Now, I understand that South Africa’s police is not a perfect institution. I mean, the country recently fired its Deputy Police Commissioner, because of corruption. Yup, the second chap in command of the police was involved in a corruption saga, and was showed the exit door. So I understand that there is a bit of a quality/ standards problem there. But just because you have nincompoops in your crime fighting forces doesn’t mean that you should transpose the apparent lack of integrity that afflicts some of your institutions onto other countries. Let’s be absolutely clear, we’re not all crooks, and assuming so is extremely ignorant.

Thirdly, I very much doubt that the Hawks would have done exactly the same thing had another leader, say Vladimir Putin, or Angela Merkel been the visiting dignitary instead of Chakwera. And that’s a big problem in South Africa’s national psyche. Imagine that the Bushiri-type saga involved a German or Russian fugitive. It’s almost unimaginable that South Africa’s police would have marched the German or Russian entourage out of the plane, back to the airport concourse, passport in hand, for these so called “security checks”. They definitely wouldn’t have searched their plane, gone through their luggage, and dehumanised the officials of another sovereign state. No chance. You know why, because of all the reasons that anyone with half a brain can think of, it is extremely unprofessional to do so. But doing it to Malawi’s president reveals the kind of attitudes those officials hold towards fellow Africans.

Which begs the question: why do some South African officials seem totally incapable of freeing themselves from from a propensity of generating dishonour? From a tendency of ‘crafting’ high drama?

As an outsider, this erratic and at times self-sabotaging behaviour coming out from the rainbow nation is not only perplexing but extremely annoying. More so because South Africa happens to have the word “Africa” in the country’s name, but at times they behave as though they aren’t even African. And if some foreigners look at all the unhinged behaviour, no wonder some of them disrespect the rest of us (“Shithole country” etc). That sort of behaviour gives Africa a bad name.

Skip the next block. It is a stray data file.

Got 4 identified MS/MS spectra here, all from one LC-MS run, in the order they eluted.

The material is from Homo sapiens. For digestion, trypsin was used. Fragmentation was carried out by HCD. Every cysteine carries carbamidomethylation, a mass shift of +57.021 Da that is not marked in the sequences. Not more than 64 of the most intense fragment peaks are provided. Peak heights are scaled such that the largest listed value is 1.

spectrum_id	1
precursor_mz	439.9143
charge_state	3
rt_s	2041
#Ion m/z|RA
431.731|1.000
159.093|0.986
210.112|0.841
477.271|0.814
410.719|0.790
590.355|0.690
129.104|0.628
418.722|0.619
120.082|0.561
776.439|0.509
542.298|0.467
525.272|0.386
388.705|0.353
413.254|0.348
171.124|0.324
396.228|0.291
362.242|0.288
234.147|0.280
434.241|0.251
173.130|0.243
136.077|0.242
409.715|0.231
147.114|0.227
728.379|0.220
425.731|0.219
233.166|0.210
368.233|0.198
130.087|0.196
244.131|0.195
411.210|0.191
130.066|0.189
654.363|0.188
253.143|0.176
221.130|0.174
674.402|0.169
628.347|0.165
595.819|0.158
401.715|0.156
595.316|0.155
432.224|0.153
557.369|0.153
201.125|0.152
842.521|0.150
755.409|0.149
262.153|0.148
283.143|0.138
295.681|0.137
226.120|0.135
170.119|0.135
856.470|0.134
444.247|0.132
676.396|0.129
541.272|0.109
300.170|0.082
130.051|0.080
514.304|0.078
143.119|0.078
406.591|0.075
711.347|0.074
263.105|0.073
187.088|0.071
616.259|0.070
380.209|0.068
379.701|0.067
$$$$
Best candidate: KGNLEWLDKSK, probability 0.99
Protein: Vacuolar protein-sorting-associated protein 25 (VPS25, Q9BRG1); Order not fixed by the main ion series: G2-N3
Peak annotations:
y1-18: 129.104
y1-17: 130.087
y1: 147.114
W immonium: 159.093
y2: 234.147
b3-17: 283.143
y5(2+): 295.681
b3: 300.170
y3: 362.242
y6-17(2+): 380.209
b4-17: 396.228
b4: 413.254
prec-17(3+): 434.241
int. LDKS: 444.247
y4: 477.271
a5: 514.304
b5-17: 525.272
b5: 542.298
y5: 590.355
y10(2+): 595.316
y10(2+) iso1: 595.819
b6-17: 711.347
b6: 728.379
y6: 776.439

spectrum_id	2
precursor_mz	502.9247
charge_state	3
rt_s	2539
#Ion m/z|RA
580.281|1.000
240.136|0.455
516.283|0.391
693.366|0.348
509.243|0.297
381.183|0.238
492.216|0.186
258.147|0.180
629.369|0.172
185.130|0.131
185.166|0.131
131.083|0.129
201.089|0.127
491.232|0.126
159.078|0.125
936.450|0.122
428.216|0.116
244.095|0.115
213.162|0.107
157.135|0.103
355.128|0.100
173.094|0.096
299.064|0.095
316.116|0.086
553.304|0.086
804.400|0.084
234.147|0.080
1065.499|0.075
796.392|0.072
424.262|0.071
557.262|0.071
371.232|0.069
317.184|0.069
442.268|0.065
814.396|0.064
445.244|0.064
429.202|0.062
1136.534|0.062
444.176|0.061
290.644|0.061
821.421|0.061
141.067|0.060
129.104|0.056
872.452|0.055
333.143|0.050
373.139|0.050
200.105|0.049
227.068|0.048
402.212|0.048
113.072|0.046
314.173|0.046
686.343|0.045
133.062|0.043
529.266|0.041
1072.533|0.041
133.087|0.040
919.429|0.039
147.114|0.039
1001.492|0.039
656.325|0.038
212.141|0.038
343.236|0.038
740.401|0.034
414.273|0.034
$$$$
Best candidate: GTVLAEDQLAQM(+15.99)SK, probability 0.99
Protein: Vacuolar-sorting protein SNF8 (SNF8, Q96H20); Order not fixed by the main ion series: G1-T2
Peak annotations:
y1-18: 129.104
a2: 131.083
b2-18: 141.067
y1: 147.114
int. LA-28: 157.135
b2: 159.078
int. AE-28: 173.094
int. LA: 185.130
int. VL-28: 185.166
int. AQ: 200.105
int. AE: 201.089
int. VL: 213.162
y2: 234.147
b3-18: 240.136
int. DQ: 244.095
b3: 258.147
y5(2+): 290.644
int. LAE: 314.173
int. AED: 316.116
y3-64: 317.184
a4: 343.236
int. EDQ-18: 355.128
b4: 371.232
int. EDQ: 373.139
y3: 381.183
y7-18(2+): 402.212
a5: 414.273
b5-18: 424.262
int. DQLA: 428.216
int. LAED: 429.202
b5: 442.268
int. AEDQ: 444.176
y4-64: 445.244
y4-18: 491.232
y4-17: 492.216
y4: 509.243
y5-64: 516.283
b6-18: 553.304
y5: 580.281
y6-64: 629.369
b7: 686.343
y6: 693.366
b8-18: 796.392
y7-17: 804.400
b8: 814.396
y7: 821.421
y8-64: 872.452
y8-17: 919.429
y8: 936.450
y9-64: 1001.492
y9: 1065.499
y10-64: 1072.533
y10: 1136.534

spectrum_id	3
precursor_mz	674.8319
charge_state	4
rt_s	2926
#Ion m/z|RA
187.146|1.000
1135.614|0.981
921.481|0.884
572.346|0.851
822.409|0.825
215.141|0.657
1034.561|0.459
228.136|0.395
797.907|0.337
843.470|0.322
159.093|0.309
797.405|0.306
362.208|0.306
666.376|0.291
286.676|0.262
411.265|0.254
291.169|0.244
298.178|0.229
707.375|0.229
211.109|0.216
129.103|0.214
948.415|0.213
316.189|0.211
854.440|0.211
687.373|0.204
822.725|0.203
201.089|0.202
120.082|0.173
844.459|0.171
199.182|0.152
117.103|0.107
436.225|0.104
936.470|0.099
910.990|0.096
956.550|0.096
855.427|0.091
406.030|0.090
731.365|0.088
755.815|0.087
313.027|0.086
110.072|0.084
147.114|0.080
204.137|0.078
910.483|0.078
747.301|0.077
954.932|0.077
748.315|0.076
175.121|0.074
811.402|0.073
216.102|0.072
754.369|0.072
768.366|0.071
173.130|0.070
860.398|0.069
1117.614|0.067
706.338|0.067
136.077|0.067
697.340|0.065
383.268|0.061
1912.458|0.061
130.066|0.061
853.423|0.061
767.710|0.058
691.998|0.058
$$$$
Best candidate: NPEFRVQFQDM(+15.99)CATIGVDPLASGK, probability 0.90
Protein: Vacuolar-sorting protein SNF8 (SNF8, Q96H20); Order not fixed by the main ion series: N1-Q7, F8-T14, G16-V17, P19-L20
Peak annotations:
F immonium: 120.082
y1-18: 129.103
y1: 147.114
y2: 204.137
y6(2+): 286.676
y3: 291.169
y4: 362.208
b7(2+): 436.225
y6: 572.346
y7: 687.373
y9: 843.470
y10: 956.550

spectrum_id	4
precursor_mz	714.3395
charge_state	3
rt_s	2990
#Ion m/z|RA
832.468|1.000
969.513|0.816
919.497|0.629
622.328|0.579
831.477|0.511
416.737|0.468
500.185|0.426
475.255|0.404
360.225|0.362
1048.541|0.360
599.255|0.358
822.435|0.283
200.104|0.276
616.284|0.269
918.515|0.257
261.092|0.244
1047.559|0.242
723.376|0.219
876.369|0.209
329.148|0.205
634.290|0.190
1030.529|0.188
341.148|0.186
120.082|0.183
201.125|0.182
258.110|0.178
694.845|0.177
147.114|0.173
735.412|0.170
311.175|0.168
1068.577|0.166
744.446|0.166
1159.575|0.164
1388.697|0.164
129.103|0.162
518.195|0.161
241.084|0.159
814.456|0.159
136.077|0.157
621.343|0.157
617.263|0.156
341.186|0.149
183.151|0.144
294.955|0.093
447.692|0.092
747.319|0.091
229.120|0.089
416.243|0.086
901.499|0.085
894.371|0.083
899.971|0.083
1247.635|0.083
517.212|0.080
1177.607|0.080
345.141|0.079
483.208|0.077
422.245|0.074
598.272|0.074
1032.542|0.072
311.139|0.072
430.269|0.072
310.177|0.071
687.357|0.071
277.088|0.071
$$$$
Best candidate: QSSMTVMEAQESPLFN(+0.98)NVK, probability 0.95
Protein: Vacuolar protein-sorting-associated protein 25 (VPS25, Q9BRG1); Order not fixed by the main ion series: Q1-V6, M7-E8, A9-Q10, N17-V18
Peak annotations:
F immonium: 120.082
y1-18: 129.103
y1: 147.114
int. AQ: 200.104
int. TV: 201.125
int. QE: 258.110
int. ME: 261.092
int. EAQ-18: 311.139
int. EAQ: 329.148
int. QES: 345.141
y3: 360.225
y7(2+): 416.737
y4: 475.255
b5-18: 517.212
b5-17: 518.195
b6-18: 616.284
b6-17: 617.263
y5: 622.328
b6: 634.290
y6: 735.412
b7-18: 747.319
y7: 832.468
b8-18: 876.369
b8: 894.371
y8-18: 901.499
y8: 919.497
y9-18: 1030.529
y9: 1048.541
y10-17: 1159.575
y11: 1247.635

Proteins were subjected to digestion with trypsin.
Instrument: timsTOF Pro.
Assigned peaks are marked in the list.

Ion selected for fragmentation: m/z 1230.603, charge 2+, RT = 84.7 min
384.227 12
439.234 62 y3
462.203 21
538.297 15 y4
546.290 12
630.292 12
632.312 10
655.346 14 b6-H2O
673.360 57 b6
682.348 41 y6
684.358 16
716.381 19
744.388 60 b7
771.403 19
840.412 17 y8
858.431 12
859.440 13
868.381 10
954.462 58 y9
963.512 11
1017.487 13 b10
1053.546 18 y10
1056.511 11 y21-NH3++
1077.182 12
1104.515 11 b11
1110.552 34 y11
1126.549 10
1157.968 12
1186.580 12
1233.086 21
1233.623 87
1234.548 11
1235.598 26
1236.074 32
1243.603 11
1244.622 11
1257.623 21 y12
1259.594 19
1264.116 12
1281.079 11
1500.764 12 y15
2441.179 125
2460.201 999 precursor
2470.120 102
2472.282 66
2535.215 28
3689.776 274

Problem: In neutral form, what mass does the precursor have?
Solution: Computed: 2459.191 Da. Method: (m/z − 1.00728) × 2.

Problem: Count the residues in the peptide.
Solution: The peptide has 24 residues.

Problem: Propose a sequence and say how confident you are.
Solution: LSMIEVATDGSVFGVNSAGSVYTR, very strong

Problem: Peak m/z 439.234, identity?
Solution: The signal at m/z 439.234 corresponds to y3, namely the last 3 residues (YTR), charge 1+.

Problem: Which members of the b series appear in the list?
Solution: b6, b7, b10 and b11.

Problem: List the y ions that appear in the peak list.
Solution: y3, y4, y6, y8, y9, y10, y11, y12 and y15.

Mind you, this is the second largest economy in Africa, this is the land that produced greats not only of the stature of Mandela, Oliver Tambo and Walter Sisulu, but also the likes of Steve Biko, Desmond Tutu, Albert Lithuli, Miriam Makeba, Brenda Fassie, Trevor Noah…and Elon Musk, internationally recognized personalities the world over who command a lot of respect, for some to the point of a cult following. You really really want to stand back and ask: Where has the excellence gone, what the hell is wrong with these people?

If this all sounds somewhat remote to you, let me try a different angle: If you are an African, do you get pangs of embarrassment or slight discomfort, when someone who is not African, anyone who is not African, during conversation veers into that troublesome topic of … the stereotypical but nevertheless real phenomenon of the Nigerian scammer? That cringey feeling! Like, oh here we go again.

Some apologists say South Africa is a young democracy still in its infancy. That despite the relative economic development, the country is still but a babe learning from it’s mistakes. That with time, things will be ok. As optimistic and soothing to the ear as that may sound, I’m not sure I buy the argument entirely. Unlike countries like South Sudan – which have also had a tumultous and violent history as South Africa has had, but whose national polity arose from a tiny city-state province, South Africans gained their freedom at a point when institutions within their country had already been established and were already arguably strong; with some of the leading Universities in Africa, sprawling cities, a sound legal system and a mature financial system. Thus, the mere addtion of democracy (i.e. majority rule) to that equation ought not to, ordinarily, lead to too much dysfunction. So something else is going on.

Other sympathisers say South Africa is still trying to catch up; that the country is still in transition. The proponents of this argument say that while other African countries have had decades-long headstarts to properly educate their peoples (without discrimination), and many more years to cement their various versions of Pan-Africanism, Black South Africans couldn’t get the kind of quality education necessary for the rebuilding of a stable, functional and fair society for a very long time. And so, the dysfunction and blunders associated with the post-Apartheid South African state are just a natural if not inevitable consequence of that deficiency; what in Chichewa we would call “Chimizi” for lack of a better term. Similarly, the Afrophobia is but a dredge of the hatred that was once thrown at black south Africans by Apartheid. But even this explanation is not entirely convincing.